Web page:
In conclusion, infertility is a multifactorial disease that remain a significant burden for individuals, families and communities. Several modifiable risk factors were found to be associated with female infertility, which may be considered for planning of better reproductive healthcare in Qatar.

Key message points

  • Lifestyle pattern mainly obesity and second-hand smoking, is contributed to the occurrence of female infertility among Qatari women.

  • Screening for symptoms suggestive of sexual transmitted disease is an essential step for prevention of female infertility.

  • Secondary female infertility is found to be linked to the rate of caesarean section, stillbirth and miscarriages.

Introduction

Infertility is a disease of the reproductive system defined by the failure to achieve a clinical pregnancy after 12 months or more of regular unprotected sexual intercourse [1, 2]. Primary infertility is defined as the inability to conceive after 1 year of unprotected sexual intercourse, with no previous conceptions, while secondary infertility is referred to couples who are unable to conceive after 1 year of unprotected intercourse following a previous pregnancy [3, 4]. About one-third or more of all infertility cases are related to women’s causes, another third due to male causes, the remaining are caused by mixed or by unknown factors [5]. Globally, every year, 60–80 million new couples suffer from infertility [6]. A systematic analysis published by the World Health Organization (WHO) in 2012, revealed that one in every four couples in developing countries are affected with infertility [2]. Infertility affects between 8 and 12% of reproductive-aged couples worldwide [6, 7]. However, in some regions, the rates are much higher, reaching up to 30% in some populations such as Middle East and North Africa (MENA) region [7,8,9]. Infertility is a cause of instability in the lives of couples, particularly women, raising chances of divorce, lowering chances of entering into marriage, put her at risk of family violence, and increasing the chances that her husband will marry another wife, in religions where polygyny is permitted, as in the Islamic Arab world [10]. Treatment of infertility can be medically invasive, associated with adverse health problems and my cause psychological stress, anxiety or depression. A serious risk of ovulation induction is ovarian hyperstimulation syndrome (OHSS). Some published research suggests that infertility treatments may be associated with an increased risk of gynaecologic or breast cancer. Infertility treatments have increased the rate of twin and higher-order multiple births, which put both mother and infants at higher risk of adverse health outcomes. Even singleton births resulting from Assisted Reproductive Technology (ART) are associated with increased risk of low birth weight (LBW) and even at higher risk of birth defects. Lack of access to public health care, traditional means of self-cure (e.g. unprotected sex with multiple partners to achieve the goal of a wanted pregnancy) can result in the spread of HIV and other STIs, with the potential to contribute further to the disease burden [11]. Female infertility risk factors ranges from non-modifiable such as older age, ethnic background, congenital anomalies of reproductive organ, certain genetic conditions, family history [12,13,14], and modifiable factors that include sociodemographic, STIs, post-abortal or postpartum infections leading to fallopian tube blockage, high risk sexual behaviour (e.g. early age at first sexual intercourse, multiple marriages/relations), environmental hazards (e.g. radiation exposure, chemotherapeutic and toxic agents), lifestyle factors (e.g. obesity, tobacco smoking, alcohol intake, emotional stress, etc.), some medical conditions (as menstrual cycle abnormalities, thyroid diseases, polycystic ovarian syndrome (PCOS)), and prior history of pelvic surgeries (e.g. caesarean section, appendectomy) [15,16,17,18]. According to the United Nation’s (UN) “World Population Prospects”: The 2015 Revision; total fertility rate in Qatar has dropped from 6.11 children per woman in 1965–1980 to 2.1 in 2010–2015. Projections show that total fertility will decline further to reach 1.76 in 2020–2025, which is below the replacement level fertility. The most important factors they unveiled are as increased age at first marriage, increased educational level of Qatari women, and more women integrated in the labour force [19]. The aim of the present study was to explore infertility risk profile among Qatari females that will aid in planning preventive and management strategies to mitigate its burden, and consequently maternal and foetal morbidity, mortality and economic cost on families and on the healthcare system.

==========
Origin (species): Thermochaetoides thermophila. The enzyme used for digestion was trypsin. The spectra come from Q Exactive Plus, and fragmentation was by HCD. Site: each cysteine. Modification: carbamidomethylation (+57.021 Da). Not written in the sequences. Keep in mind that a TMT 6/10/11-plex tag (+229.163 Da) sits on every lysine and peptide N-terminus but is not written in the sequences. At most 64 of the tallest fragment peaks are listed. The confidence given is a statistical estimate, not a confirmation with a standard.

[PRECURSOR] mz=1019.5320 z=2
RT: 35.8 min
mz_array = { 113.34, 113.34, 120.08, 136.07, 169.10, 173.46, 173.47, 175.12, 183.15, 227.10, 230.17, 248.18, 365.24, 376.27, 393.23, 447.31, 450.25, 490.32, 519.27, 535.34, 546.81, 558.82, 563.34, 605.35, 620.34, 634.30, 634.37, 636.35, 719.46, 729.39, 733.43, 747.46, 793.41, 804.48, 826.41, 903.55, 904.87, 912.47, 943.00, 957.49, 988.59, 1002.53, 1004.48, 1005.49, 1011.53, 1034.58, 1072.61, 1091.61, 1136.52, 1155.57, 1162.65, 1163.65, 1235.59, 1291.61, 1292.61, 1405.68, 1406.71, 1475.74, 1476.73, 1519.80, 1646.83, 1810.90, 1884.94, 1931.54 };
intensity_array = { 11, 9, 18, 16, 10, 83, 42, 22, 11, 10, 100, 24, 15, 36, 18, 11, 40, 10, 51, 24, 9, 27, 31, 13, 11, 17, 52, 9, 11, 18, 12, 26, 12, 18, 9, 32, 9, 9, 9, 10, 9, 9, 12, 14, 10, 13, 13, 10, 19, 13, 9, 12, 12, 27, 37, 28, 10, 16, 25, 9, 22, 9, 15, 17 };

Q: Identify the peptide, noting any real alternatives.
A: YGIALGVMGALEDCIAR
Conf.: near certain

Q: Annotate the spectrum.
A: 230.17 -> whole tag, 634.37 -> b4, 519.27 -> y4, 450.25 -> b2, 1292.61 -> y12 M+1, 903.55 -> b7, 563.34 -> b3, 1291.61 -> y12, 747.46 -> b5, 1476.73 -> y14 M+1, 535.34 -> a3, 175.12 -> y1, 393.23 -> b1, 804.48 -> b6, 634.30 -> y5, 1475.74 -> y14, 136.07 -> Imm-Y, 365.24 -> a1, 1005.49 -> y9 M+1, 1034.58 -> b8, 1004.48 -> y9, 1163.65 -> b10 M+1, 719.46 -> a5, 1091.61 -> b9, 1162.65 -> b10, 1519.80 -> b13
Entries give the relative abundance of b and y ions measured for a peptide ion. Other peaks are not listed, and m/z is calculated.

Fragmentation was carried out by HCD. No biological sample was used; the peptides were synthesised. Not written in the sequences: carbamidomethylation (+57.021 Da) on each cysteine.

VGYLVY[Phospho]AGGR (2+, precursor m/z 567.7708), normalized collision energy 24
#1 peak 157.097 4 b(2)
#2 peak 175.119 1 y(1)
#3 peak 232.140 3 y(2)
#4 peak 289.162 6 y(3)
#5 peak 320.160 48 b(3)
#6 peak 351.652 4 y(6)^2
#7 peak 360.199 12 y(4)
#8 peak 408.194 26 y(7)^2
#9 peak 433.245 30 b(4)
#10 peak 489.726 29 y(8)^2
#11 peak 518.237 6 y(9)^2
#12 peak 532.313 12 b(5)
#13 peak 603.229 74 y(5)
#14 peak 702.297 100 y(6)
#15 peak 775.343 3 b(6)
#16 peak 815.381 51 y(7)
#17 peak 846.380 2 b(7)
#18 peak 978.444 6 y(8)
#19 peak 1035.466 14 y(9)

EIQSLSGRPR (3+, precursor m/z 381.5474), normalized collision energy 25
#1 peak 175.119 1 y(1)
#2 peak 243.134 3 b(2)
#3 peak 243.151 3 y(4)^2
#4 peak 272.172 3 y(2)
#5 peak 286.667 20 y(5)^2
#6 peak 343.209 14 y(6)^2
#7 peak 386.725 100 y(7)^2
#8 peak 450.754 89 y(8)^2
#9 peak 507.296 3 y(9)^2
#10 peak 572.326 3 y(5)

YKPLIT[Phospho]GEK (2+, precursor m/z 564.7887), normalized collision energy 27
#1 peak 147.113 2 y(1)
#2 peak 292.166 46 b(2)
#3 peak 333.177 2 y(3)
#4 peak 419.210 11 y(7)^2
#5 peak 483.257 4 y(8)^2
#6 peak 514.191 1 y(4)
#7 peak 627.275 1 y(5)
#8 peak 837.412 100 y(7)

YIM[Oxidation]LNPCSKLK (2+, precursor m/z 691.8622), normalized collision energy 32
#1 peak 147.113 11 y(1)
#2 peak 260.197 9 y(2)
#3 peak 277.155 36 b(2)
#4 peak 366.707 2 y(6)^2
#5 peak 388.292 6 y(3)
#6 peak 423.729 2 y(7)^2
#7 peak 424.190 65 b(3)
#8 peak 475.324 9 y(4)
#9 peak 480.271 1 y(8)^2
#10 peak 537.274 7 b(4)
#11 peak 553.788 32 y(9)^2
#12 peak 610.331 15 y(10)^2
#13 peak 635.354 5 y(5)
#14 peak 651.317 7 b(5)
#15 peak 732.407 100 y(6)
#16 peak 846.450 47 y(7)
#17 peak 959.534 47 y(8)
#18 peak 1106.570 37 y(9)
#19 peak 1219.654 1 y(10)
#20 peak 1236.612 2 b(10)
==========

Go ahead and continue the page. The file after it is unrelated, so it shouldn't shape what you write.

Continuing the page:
Method section

Study design

An analytical case-control study was conducted.

Study settings and duration